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26 August, 2014

A Personal History Of Games

(Apparently I'm down to 'I make a post once a year or so'. I should work on that... this last year has been really shit for my being able to keep up with my posting anywhere.)

I was, in my wanderings around the internets, linked to this article on the history of the video game industry. About which I have a lot of odd thoughts.

Scene: the early to mid 80s. I am at a friend's house, and I am playing Pac-Man. I love Pac-Man. I suspect, secretly, that I bore her, because I want to play Pac-Man, or Jumpman Junior, or other games, rather than the sorts of things she wants to do. Sometimes I deliberately suggest other things, even if I'd rather turn on the computer, because I don't want to make it sound like the only reason I come to play is because of the games.

Scene: mid to late 80s. We have Brickles - a Mac version of Breakout - and I am extremely good at it. A single game can last over an hour.

My father knew the people who did Space War! and we have a copy of that. He has stories about playing it with one of the members of the Grateful Dead. At that time, I didn't know who he was talking about well enough to find it impressive.

We get the Hitchhiker's Guide to the Galaxy game. And the clue book. I get scolded for revealing all the clues with the highlighter pen, but the book was as interesting to read as the game was fun to play.

Scene: maybe the late 80s? I am at my aunt's house, and my (male) cousin has an Atari. He is playing Pitfall. I am rapt; the idea of computer games is immensely compelling to me. My brother has a turn. I do not. Quietly, whenever we plan a visit to that part of the family, I hope that I might have a chance to get a go at the Atari. Sometimes, I get a turn at Spy Hunter, but never enough to get good at it; we don't visit often, and clearly, the Atari is for the boys.

Eventually, my cousin gets a Nintendo, and the Atari - and its crate of games - comes to us. I discover Joust.

Scene: early 90s. I have a friend with some of the King's Quest games and Where In The World Is Carmen Sandiego?, who doesn't mind that sometimes I want to play.

My brother has a friend with a Nintendo and one of the Super Mario Brothers games. Sometimes I wheedle my way into playing with them.

The one friend I have at school after my neighbour friends move away is just as painfully nerdy as I am. Unfortunately, he thinks that being interested in playing Tetris together means we're dating.

Scene: 1993. The whole family is trying to figure out Myst. We never really manage it.

Scene: mid-nineties. My brother wins a colour-screen Game Gear and Sonic the Hedgehog in a raffle, because my brother is the sort of person who wins raffles. He gives me his old Game Boy for Christmas. I promptly learn how to beat Super Mario World all the way through and then get the option to beat it on hard. Then I do the same thing for the Teenage Mutant Ninja Turtles game.

When my brother gets a Nintendo and is playing Mortal Kombat I sometimes lurk in the background and watch him play with his friends.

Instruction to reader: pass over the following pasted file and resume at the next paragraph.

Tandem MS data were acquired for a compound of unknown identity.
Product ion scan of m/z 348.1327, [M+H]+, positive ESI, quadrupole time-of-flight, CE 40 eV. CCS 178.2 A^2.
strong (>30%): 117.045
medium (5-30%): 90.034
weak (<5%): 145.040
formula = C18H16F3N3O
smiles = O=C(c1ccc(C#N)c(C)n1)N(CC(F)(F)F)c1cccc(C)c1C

It never occurs to me to ask my parents to get me a game that I would like to play.

Girls don't play video games, you know.

06 June, 2013

So, the Barbie thing.

Googling "Quiet dignity" "Barbie" does not in fact turn up a new toy line, but rather references to the latest tempest in a teapot among organised science fiction writing/fandom/thing, such as this one, which quotes a rather interesting bit, a part of which is:

She has always been a role model for young girls, and has remained popular with millions of them throughout their entire lives, because she maintained her quiet dignity the way a woman should.

("Role model" is kind of an interesting phrase, isn't it?)

But anyway, the thing that came to my mind when I saw that going around (with its associated "She's a nice girl, she doesn't dress slutty, she doesn't complain to Ken about having things tough, and so on" rhetoric) was that Barbie is quiet because she is made of plastic.

This isn't a far-fetched thing to read when a science fiction writer talks about this kind of thing, it's not like robot housewives aren't a staple in genre and even in the surrounding culture.

A woman should be quiet.

Like an inanimate thing.

A toy, to be specific.

Made out of a manufactured substance.

"The way a woman should."

Dear Unfortunate Implications Fairy: do you think C. J. Henderson noticed your visit at all?  That was a very generous gift you provided.

18 May, 2013


Little white pills.
(One and a half of them -
I cut them with a kitchen knife every other day.)

Little white pills
Treating to the numbers
(I never knew to notice but
Maybe when you're fifteen you don't pay the right sort of attention
Or maybe
The kid with the dissociation problem
Is not the best at body awareness.
Ya think?)
They checked my throat,
Little pen marks and a tape measure,
And told me
"Little white pills, one and a half of them."

I stopped taking them
It didn't seem to matter.

When I had doctors
I would tell them
"I took little white pills,
One and a half of them.
I want you to find the numbers."
They found the numbers,
And sent me on my way.

I argued with one,
"These are the wrong numbers.
Here are my printouts.
This is what the new standards are,"